A 48-year-old woman from Cat Lake First Nation has died more than one month after the remote northwestern Ontario community declared a state of emergency over a housing and health crisis.
Nashie Oombash died from kidney failure Monday, according to NDP MP Charlie Angus.
While Global News did not independently confirm her cause of death, Angus said Oombash had been struggling with several health problems, including pneumonia, that were made worse by the excessive mould growing in her house.
“She’d had repeated bouts of pneumonia and continually weakening conditions, and doctors had wanted her out of the house,” he explained, citing a note provided to her by doctors.
Oombash was medevaced out of the remote community for treatment last month, Angus said, noting that her case was among the most severe he heard about from Cat Lake — but not the only one.
WATCH: Cat Lake officials consider evacuation over mould
“When I was there, they talked to me about this woman because she as so sick she couldn’t come back to the community because every time she would come back in, the mould just exacerbated her sickness to a serious degree,” he said.
The office of Indigenous Services Minister Seamus O’Regan said the minister contacted community leaders on Tuesday night to express his condolences following Oombash’s death.
“The Minister expressed his condolences on the recent passing of a community member, and reiterated his commitment to working directly with Cat Lake leadership to support the needs of the people of Cat Lake,” the minister’s office wrote in a statement provided to Global News.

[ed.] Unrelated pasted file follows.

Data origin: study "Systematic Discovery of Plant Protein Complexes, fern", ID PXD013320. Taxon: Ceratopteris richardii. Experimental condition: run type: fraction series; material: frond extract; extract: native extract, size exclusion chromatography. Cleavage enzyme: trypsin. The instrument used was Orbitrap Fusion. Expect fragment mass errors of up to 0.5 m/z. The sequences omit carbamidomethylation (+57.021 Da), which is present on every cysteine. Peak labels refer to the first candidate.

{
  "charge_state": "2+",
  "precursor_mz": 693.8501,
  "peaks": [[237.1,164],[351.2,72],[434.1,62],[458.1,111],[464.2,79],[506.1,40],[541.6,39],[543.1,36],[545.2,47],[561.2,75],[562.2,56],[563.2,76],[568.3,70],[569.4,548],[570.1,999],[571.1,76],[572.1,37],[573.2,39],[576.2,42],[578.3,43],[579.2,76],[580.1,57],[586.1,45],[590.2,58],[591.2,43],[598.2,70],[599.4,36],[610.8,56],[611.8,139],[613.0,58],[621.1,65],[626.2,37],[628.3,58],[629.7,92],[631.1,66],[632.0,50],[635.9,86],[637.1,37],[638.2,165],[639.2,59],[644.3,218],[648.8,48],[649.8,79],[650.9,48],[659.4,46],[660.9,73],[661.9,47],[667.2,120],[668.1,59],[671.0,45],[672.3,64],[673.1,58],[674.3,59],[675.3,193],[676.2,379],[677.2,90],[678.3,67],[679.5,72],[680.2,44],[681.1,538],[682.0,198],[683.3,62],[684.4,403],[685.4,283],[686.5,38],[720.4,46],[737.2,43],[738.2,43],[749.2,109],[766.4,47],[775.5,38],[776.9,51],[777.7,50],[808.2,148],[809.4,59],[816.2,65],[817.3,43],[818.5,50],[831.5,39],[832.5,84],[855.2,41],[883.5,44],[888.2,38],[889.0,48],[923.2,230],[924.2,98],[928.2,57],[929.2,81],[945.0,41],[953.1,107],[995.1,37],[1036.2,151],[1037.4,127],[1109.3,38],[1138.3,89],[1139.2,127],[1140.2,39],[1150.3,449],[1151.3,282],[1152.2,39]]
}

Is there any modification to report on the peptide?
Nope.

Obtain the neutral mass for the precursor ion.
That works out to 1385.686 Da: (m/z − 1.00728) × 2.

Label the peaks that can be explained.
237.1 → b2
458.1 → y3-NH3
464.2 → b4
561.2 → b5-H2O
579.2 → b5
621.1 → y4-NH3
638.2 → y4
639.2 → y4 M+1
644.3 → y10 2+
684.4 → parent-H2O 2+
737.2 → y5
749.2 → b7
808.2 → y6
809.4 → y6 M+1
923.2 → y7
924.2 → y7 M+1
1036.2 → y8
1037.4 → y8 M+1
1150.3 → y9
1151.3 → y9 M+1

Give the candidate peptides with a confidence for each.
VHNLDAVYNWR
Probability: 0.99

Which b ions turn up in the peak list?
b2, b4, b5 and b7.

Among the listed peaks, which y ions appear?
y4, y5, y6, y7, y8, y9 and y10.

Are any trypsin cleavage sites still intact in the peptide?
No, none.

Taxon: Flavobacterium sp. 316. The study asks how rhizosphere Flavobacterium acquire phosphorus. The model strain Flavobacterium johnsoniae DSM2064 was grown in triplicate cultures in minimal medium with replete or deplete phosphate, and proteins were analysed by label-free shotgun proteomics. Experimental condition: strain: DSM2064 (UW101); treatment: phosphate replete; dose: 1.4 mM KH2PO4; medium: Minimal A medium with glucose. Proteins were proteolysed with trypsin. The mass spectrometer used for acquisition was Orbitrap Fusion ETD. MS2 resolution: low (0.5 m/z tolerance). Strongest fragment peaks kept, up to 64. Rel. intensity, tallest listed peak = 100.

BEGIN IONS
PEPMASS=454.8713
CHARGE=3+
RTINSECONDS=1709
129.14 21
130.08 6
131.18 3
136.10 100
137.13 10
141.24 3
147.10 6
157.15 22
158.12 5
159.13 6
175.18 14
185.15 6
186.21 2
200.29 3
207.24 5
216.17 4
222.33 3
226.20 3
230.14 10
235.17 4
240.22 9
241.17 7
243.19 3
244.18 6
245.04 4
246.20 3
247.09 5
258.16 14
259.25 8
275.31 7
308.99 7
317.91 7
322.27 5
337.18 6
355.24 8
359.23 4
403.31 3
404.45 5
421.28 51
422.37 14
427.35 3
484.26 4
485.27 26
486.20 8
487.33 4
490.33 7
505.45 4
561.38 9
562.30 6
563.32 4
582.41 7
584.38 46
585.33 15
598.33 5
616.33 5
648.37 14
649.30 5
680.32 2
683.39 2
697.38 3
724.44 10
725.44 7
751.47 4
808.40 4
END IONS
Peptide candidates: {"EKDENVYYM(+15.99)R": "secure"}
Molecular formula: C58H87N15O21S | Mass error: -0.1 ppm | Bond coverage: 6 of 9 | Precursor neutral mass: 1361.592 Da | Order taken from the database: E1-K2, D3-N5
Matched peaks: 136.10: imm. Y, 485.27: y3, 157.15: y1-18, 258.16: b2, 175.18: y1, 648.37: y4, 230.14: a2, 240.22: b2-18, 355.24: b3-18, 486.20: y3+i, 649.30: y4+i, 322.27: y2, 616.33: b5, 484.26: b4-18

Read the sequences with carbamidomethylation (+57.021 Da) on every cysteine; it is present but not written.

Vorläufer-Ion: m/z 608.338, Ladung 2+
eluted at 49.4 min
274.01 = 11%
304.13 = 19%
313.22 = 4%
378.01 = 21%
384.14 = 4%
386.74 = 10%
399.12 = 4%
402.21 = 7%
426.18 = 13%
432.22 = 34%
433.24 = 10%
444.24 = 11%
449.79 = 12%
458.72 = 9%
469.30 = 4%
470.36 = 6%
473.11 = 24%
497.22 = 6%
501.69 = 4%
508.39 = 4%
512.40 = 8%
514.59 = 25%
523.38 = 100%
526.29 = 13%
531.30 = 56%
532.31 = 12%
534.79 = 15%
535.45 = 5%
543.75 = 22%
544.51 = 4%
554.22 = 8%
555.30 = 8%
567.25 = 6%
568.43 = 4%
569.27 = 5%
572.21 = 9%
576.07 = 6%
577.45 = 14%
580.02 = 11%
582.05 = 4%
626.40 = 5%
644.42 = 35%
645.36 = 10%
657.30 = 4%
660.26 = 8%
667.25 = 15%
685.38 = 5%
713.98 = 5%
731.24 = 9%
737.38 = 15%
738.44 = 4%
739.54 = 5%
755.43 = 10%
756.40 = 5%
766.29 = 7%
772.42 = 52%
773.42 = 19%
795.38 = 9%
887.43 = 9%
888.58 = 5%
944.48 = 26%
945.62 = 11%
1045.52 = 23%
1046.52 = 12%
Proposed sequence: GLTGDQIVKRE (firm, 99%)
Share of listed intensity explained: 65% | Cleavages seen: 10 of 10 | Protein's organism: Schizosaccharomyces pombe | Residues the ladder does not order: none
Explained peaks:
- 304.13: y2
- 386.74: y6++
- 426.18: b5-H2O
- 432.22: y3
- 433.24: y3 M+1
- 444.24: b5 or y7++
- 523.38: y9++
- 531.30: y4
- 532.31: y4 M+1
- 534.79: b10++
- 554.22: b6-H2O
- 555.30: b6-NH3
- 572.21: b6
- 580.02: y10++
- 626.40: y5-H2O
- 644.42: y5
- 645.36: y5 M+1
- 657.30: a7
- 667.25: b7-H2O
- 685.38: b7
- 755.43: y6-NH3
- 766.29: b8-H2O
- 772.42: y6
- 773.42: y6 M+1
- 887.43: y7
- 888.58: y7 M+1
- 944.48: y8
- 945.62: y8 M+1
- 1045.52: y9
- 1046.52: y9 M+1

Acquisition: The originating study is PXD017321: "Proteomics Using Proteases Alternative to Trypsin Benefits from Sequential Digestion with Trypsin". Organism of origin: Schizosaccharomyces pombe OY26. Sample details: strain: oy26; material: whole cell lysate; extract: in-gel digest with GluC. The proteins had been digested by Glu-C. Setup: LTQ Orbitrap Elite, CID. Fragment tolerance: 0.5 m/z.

Angus visited the community in January amid the emergency and posted photos online of children suffering from red rashes due to the mould.
The First Nation of about 700 people has cited “profoundly poor conditions of housing” as the cause of a public-health crisis, which has led to invasive bacterial disease, including lung infections.
Global News reached out to Cat Lake officials for comment, but did not hear back by publication.
Angus explained that in the last two weeks alone, three children were taken out of the community for medical treatment. Community members he spoke with are growing increasingly fearful of the living conditions, he said.
“Nashie certainly has everybody in the community very worried, because her conditions were so tied to the house she was in,” Angus said.
Last week, Cat Lake councillor Joyce Cook told reporters that residents are considering evacuating the remote community.
“These homes are not suitable. We’re just going to evacuate, we’re going to leave the community,” she said.
Community members have called on O’Regan and Prime Minister Justin Trudeau to visit the community for themselves to see the conditions. They’ve also asked for emergency housing.
While O’Regan has said he will consider a visit to the community soon, he has not offered a date or any other details.
In a press release Friday, O’Regan said the federal government has taken action on the crisis and the well-being of residents remains their “top priority.”
“A pediatric respirology medical doctor arrived in the community to begin an independent health assessment and treatment of individuals identified by the community,” the release read. “We will address the results of the assessment as soon as they are available, on an urgent basis.”
WATCH: Cat Lake officials say issue is about mould, not the winter road
Last week, the minister said the federal government will speed up delivery of materials for housing repairs, a seven-unit housing complex, and for new construction.
Ongoing repairs to the local nursing station will also be expedited and completed by March 31.
Along with pushing the federal government for help, Angus said the community is now looking for non-governmental organizations such as Red Cross to help the community.
— With a file from The Canadian Press